Raise your hand if you identify as a “black identity extremist.” Matter of fact, raise your hand if you’ve ever even heard of the term “black identity extremist.”
According to a new report from Foreign Policy magazine, this is the dangerous, racially motivated movement the FBI counterterrorism unit warned about in a report back in August. The FBI report was released on Aug. 3—just nine days before a white supremacist rally in Charlottesville, Va., turned deadly.
Foreign Policy obtained the report, which is marked for official use only. The document warns that “black identity extremists” pose a growing threat to law enforcement. In a particularly cruel and unfounded assertion, the FBI claims that police attacks on black Americans could spur “premeditated, retaliatory lethal violence” against the police.
From Foreign Policy:
The August 2014 shooting of Michael Brown in Ferguson, Missouri, was the catalyst for widespread anger and violence, the FBI report says, concluding that continued “alleged” police abuses have fueled more violence.
“The FBI assesses it is very likely incidents of alleged police abuse against African Americans since then have continued to feed the resurgence in ideologically motivated, violent criminal activity within the BIE movement,” the report states.
Right. Because the response to Michael Brown’s death was the first instance of black people voicing outrage about police brutality.
While the report doesn’t specifically call out Black Lives Matter, the group certainly is the subtext of the document. As Foreign Policy rightly notes, 168 black Americans have been shot and killed by the police in 2017 alone. Law enforcement has killed 748 people in all this year so far.
That’s 748 lives in less than 10 months, nearly a quarter of them black.
Meanwhile, the report lists six total acts of premeditated violence against officers, including the shooting death of Dallas police officers at a BLM rally in July 2016. The shooter, Micah Johnson, wasn’t affiliated with BLM but was reportedly “influenced by BIE ideology,” based on his journals and statements to police, according to the FBI report.
The move is the latest iteration of a long tradition of the FBI targeting and tracking black activists. The most famous example is COINTELPRO, which was created in 1956 with the explicit intent to “expose, disrupt, misdirect, discredit, or otherwise neutralize the activities of black nationalist[s],” according to the FBI’s own documents. Then, as now, the people the feds are actually targeting were mostly activists fighting to advance racial equality.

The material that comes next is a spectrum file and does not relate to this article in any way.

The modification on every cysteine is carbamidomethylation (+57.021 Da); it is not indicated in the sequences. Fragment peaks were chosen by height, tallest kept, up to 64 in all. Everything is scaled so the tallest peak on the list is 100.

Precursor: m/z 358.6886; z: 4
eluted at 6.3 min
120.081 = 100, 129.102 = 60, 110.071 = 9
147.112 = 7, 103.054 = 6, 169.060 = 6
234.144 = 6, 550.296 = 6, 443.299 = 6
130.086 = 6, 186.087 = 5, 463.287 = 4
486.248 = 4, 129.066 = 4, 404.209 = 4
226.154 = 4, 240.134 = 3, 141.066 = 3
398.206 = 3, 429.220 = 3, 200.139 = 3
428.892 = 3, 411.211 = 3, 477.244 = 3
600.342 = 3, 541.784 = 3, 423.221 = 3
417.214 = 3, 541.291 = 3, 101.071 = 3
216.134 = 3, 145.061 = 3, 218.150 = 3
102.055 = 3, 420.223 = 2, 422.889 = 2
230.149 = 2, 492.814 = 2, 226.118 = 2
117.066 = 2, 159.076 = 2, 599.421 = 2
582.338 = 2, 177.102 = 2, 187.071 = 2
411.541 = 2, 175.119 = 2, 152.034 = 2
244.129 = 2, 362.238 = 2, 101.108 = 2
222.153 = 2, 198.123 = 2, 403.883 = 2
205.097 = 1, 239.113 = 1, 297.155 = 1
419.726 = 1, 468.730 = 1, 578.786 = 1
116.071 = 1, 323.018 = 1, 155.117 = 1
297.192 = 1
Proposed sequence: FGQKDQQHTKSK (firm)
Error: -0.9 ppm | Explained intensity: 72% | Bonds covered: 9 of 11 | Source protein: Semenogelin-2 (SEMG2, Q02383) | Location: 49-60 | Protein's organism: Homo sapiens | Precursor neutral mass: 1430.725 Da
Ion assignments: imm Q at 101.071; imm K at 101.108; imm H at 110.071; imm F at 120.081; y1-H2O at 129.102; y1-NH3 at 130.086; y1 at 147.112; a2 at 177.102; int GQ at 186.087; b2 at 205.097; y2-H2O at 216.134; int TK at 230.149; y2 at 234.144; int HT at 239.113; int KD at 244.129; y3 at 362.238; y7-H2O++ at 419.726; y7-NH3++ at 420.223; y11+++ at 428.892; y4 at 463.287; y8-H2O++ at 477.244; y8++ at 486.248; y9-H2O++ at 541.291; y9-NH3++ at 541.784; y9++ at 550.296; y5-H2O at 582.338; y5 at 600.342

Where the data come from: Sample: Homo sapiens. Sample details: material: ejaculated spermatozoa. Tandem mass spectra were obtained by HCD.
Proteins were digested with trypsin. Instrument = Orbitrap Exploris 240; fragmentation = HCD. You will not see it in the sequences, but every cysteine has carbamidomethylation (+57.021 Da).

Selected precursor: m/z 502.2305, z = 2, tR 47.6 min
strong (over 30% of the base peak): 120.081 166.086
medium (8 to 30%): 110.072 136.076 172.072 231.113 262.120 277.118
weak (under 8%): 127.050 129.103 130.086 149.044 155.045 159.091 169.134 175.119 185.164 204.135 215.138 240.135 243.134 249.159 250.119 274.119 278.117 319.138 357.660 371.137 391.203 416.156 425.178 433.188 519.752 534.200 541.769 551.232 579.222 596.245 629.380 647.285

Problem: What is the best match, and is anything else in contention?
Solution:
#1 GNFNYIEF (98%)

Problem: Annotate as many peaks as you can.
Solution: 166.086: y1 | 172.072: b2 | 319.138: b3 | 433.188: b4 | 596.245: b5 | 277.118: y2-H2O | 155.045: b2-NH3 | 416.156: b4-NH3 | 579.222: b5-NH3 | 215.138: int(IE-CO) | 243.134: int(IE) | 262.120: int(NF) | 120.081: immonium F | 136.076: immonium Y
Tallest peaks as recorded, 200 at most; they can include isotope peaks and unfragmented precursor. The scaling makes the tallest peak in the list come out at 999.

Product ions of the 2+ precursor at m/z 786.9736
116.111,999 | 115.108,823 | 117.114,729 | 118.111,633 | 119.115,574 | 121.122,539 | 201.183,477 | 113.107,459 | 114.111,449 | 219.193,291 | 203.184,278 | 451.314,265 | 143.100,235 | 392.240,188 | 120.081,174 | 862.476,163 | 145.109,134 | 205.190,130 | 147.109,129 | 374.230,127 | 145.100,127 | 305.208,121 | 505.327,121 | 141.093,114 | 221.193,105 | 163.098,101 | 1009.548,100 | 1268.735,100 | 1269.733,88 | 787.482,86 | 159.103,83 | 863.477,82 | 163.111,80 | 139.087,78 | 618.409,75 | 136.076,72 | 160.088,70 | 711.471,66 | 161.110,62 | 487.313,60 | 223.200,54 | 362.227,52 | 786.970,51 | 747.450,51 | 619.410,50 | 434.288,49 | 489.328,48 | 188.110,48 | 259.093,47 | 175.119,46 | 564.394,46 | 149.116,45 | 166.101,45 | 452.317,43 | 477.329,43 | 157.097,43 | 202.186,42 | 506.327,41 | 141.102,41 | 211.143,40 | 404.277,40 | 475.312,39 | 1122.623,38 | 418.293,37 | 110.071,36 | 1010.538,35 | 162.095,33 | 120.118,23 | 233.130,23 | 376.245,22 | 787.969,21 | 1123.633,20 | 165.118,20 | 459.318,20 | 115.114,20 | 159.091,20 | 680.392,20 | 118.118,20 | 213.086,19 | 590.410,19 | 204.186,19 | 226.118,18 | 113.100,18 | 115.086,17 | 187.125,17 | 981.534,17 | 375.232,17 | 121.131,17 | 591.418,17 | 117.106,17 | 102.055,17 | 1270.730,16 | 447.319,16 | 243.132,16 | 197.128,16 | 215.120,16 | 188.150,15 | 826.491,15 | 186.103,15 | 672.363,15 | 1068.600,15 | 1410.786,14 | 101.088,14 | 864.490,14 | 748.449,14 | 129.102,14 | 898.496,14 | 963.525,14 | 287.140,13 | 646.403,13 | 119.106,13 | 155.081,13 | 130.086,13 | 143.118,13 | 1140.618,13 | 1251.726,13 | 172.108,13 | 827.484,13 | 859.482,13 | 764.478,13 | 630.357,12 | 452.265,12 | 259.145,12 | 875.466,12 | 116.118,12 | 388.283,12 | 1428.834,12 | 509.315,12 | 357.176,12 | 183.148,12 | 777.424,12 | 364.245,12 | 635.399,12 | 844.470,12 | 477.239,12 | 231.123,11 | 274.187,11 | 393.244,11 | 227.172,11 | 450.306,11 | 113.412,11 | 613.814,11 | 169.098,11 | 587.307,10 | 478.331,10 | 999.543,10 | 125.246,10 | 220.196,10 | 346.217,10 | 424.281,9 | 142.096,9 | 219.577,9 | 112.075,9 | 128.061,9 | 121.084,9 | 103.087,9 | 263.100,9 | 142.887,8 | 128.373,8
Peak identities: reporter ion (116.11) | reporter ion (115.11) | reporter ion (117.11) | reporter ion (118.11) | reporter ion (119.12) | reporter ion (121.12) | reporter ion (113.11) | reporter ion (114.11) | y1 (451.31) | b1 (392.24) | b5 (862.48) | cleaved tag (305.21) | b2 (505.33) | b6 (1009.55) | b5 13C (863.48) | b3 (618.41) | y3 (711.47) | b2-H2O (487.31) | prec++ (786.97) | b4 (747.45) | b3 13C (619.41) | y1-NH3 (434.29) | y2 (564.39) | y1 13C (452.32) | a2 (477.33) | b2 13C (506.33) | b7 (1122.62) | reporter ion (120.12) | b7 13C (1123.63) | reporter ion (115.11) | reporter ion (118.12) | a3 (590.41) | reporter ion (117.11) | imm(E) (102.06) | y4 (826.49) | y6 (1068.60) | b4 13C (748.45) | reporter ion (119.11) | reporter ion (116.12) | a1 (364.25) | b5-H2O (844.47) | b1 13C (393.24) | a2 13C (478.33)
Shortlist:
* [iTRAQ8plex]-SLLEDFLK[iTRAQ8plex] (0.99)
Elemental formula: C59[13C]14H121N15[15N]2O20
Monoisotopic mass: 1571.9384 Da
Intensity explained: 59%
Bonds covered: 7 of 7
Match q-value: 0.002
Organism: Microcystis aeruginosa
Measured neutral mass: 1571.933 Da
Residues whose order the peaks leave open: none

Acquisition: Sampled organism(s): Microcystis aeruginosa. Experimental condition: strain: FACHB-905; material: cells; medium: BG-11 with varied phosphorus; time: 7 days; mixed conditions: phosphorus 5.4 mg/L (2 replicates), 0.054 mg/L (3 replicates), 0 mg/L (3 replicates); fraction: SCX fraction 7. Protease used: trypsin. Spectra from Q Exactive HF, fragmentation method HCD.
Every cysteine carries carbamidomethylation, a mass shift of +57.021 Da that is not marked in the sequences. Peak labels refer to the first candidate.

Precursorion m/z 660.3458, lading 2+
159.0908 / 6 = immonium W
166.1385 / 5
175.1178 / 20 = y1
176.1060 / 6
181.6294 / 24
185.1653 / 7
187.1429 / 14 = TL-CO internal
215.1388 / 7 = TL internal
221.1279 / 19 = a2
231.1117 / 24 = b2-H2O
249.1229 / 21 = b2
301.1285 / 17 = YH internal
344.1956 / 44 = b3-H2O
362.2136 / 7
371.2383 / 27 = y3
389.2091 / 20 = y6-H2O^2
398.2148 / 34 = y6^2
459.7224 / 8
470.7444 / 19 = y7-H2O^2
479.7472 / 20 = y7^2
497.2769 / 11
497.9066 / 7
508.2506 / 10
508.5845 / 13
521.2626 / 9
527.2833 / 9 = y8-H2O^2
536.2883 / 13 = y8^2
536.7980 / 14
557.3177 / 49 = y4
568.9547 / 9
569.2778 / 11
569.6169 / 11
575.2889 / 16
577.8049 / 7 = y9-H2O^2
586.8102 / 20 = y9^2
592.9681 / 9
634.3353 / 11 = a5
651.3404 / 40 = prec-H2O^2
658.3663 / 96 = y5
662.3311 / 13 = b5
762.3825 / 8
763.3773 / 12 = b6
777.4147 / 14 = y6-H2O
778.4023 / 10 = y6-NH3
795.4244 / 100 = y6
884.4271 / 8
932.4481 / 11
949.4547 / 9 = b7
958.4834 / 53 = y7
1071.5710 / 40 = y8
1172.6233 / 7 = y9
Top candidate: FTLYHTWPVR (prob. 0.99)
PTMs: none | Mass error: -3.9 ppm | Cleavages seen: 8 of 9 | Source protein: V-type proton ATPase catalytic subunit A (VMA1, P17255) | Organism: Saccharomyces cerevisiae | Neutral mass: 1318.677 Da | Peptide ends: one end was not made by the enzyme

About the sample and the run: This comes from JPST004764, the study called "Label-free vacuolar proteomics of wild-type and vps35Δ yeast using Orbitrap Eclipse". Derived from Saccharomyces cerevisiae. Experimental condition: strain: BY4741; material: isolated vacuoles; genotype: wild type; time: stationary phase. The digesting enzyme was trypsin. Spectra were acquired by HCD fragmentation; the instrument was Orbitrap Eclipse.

Or, at the very least, stop the government from ceaselessly, and with impunity, killing black people and people of color.
Earlier this year, The Intercept reported that the FBI began investigating white supremacist infiltration of law enforcement in 2015. That classified document was crafted, notably, under the Obama administration, and warned of white supremacists’ “historical” interest in “infiltrating law enforcement communities or recruiting law enforcement personnel.”
The FBI did release a report earlier this year that warned that the white supremacist movement “likely will continue to pose a threat of lethal violence over the next year.” However, the new guidance on “black identity extremists” draws a dangerous equivocation between a movement that is seeing a visible resurgence and one that seems completely conjured by the FBI.
According to Foreign Policy, this new guidance has raised eyebrows among the intelligence community, with one former official expressing shock at the report’s contents.
“This is a new umbrella designation that has no basis,” the former official told FP. “There are civil rights and privacy issues all over this.”